...Especially false hope.
Economic downturns breed scam-artists like rotting corpses do maggots. So when your resume submitted for an electroinseflographic technologist position at Monster.com or your ad in the electronic newspaper generates 20 responses of the "make half a million a year selling computers over the internet" variety, you now know why. Just a few earmarks of a bogus employment/career offer.
1. It sounds too good to be true because it is. "Commissions of $50K/mo. not uncommon!!!" Really, what the fuck are you selling, crack? Is it available to actually meet and talk to anyone who lived up to the outlandish claim?
2. Thin on detail. When the ad or email doesn't specifically say how you're going to be making that phat jack, you can bet it's a sales job, or more likely an MLM scam...Selling doors door-to-door, telephones over the phone or the ever-unpopular outrageously-overpriced vacuum cleaner (nobody's going to drop a grand on a piece of shit they can buy at Wal-Mart for $50, unless they recently had brain-removal surgery).
3. Paying for work instead of getting paid to work. There's almost always a starter-kit, "Customer Service University course", bi-monthly marketing seminar in Bunfuct, Alaska or other gimmick to get money out of you. A general rule-of-thumb is, if you have to spend money to work for someone else, it's a freaking rip-off, not a job.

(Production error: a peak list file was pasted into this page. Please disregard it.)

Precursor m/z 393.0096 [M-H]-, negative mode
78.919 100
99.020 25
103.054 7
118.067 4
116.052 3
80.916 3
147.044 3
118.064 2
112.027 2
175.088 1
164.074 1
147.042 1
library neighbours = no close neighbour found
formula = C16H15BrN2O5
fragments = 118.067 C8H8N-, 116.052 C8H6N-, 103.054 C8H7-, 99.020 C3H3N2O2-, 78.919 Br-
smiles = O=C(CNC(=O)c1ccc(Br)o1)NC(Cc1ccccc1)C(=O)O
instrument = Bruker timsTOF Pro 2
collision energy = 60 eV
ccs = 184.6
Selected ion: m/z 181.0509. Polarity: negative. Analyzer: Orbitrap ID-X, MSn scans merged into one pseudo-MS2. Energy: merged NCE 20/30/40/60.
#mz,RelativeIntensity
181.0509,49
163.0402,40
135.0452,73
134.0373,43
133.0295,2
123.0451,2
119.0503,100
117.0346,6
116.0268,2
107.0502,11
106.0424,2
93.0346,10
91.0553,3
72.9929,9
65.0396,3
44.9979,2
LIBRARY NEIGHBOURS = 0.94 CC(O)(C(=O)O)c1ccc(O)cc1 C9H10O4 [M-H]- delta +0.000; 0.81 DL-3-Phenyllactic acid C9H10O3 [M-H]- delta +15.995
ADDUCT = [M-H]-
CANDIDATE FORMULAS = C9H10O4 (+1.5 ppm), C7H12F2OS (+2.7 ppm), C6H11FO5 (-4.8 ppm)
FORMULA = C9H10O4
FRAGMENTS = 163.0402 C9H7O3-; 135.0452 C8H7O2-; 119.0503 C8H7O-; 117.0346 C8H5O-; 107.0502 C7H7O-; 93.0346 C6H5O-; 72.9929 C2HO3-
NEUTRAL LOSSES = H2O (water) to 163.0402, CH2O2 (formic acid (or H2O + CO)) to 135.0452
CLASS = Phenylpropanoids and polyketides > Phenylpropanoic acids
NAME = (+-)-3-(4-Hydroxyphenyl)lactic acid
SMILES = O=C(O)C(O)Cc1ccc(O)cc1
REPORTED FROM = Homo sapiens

If you're one of the two people out of a thousand with such a golden tongue and line of bullshit so thick you could sell air conditioners to Eskimos, give it a shot...WTF do you have to lose? For the rest of us, it's a bigger waste of time, money and effort than religion. Been there, done that, hated it. All sales involves lying at some point or other, and making a career of it has disastrous personal consequences (See your Senator or congressman for details) because deceit has a tendency of working on the deceiver as well as the deceived.
You're better off flipping burgers for Mickey-D's!
Americans don't care about Russia
31 minutes ago